My thoughts have undoubtedly settled on these unsettling thoughts, too, because Mark and I want to start a family relatively soon. I can’t help but think about what the world will look like when our children approach thirty. In twenty years, an increasing amount of devastating natural disasters may change even the shape of our world to such an extent making parts unrecognizable to our present day eyes. And though it worries me, the call to arms is more and more distant. Though my thoughts are with the future, my focus is now. All I have is now. Perhaps this is too heavy of a statement for a blog, but I may very well see the beginning of the fall of this human empire of mine before my life is over. Perhaps someone from my line down the line will be born in a world of heat and sand and figure out how to make something grow. Perhaps they will learn to live in the world that we destroyed for them. I think we are in a house burning from the inside, waiting for a rescue, but we can only save ourselves.
Why have a family? Why keep farming? Why bake? Why do anything? Why bother asking those questions? I am just beginning this new married life and there is so much enjoyment to be had, it is futile to wince before the kick of hardship. Despite all these hopeless reports and projections, unlimited amounts of joy exist in learning the ways of the land and in the chores of the home.
I think this may be the strangest blog post I’ve ever written. I apologize for the roller coaster ride of my thoughts…maybe I’ve inhaled too much dust.
It's difficult not to entertain these thoughts when living on the farm everyday is living inside of history. The farm consists of remnants of the old ways next to the new. Not just in photographs, but in buildings, equipment, in people. Mark talks about the old days as if he was there, because in a sense he was. Everything his father, grandfather and great grandfather endured, has somehow been passed down as if through the blood to my husband. Every year the farm builds up and then it falls.
Everything that is planted now will eventually be harvested or perish. The cycle, the cycle, the cycle. When life and death are part of the routine, I suppose you know the end is never really the end.
More and more I am drawn to making this blog somewhat of a homesteader’s archive of not so much recipes but techniques.
A focus on the basics, with the occasional cake of course. Who wants to go through life without cake? But now that I am around such capable men all the time, it makes me wonder about how capable I am. In so many ways, I am still a city girl. I am still a flavor-of-the-moment, bullshit-the-day-away, record store, antique shop, coffee shop junkie hipster. I’ve never cared for a herd of cattle or planted an acre of beans or welded a whatever to a something or other. I am just married to someone who can. But I hope this farm can make a country girl out of me yet. I hope that someday, I can tell the difference between a field of rye and field of wheat from a distance. That I know the preferences of every plant. That I can finally keep a sourdough starter without forgetting to feed it. That I can maintain a healthy beehive and skin a deer. And that I can name every tree in our woodlots on sight. I hope that someday I can feel connected enough to this land to really hear when it’s calling to me.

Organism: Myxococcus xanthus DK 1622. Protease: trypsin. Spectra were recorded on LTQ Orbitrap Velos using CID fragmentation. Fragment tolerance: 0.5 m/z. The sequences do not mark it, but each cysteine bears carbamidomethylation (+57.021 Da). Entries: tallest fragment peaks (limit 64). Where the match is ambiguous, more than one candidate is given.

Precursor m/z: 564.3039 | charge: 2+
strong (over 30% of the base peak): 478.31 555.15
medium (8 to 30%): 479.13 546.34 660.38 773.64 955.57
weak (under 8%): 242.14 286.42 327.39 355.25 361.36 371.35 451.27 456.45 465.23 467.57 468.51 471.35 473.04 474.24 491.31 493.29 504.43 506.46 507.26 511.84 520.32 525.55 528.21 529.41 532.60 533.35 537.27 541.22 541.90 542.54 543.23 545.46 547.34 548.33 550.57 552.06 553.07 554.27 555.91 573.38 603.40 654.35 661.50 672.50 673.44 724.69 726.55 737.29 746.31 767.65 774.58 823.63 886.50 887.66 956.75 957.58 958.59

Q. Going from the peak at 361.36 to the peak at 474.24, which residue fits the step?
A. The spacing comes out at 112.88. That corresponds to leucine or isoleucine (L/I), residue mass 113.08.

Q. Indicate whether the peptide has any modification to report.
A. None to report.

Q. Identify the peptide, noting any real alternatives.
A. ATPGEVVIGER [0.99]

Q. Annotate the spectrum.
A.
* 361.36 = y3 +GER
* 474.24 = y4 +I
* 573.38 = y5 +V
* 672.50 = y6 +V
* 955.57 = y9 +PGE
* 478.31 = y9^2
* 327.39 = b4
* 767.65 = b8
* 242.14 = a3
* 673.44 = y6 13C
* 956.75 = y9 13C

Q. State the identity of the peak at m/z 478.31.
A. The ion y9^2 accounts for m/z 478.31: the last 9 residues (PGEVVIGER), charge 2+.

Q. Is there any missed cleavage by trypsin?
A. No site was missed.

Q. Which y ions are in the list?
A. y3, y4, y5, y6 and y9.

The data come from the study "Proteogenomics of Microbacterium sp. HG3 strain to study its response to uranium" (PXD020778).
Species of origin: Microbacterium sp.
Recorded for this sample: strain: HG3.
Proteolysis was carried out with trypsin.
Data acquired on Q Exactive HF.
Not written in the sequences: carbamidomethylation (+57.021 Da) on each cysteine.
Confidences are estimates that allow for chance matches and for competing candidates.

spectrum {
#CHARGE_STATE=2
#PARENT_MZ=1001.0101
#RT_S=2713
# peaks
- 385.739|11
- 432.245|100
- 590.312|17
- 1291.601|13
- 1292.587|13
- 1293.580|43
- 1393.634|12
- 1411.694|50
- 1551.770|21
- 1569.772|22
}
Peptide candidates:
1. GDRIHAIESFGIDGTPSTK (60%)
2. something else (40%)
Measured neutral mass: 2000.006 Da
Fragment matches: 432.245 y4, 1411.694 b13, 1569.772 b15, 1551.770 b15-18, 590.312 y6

That someday, I can truly recognize the voice of the earth, because it is my own.
Until that moment, if it ever comes, I can focus on accomplishing small things. And then maybe little-big things. Right now, I can make soy milk from scratch. And then I can walk you through it, too. Below are two methods for making soy milk at home. Both will yield silky smooth results if made properly, but keep in mind the flavor of homemade soy milk is much 'beanier" than storebought.
*This post was updated on 1/2/17
Homemade Soy Milk (Cook First)
Makes approximately 6 cups
1 cup dried soybeans
Place the soybeans in a large jar or container and cover them with 6 cups of cold, filtered water. Let the beans soak for at least 8 hours at room temperature. They will plump up significantly, so make sure the container is large enough to accomodate them.
Drain the soybeans and rinse them well. Pick through them and discard any debris. The beans will have increased in size, yielding about 3 cups. Add them to a steamer setup and steam them for about 1 hour, or until tender.
Add 1 cup of soybeans to the blender, along with two cups of filtered water. Process the mixture until silky smooth. Strain the milk through a fine-mesh strainer lined with cheesecloth or a nutmilk bag into a clean container. Repeat this process until all of the soy beans are blended and strained.
The soy milk will keep in the refrigerator for 7-10 days.
Homemade Soy Milk (Cook Last)
Makes approximately 5 cups
1 cup dried soybeans
Place the soybeans into a large jar or container and cover them with 6 cups of cold, filtered water. Let the beans soak for at least 8 hours at room temperature. They will plump up significantly, so make sure the container is large enough to accommodate them.
Drain the soybeans and rinse them well. Pick through them and discard any debris. The beans will have increased in size, yielding about 3 cups. Add the 1 cup of beans to a high speed blender and cover them with two cups of boiling hot water. Blend until smooth and creamy, about 4-5 minutes. Repeat until all of the soybeans are blended.
Pour the soybean puree into a large stockpot. At this point, if you would like to flavor flavor the milk, add vanilla beans or even cinnamon sticks. Stir, bring the soy milk to a boil and then simmer for about 20 minutes. Stir the milk occasionally to prevent it from foaming over the rim of the pot.
Off the heat, pass the soy milk through a fine mesh strainer lined with cheesecloth or a nut milk bag into a clean container.
The soymilk will keep in the refrigerator for 7-10 days.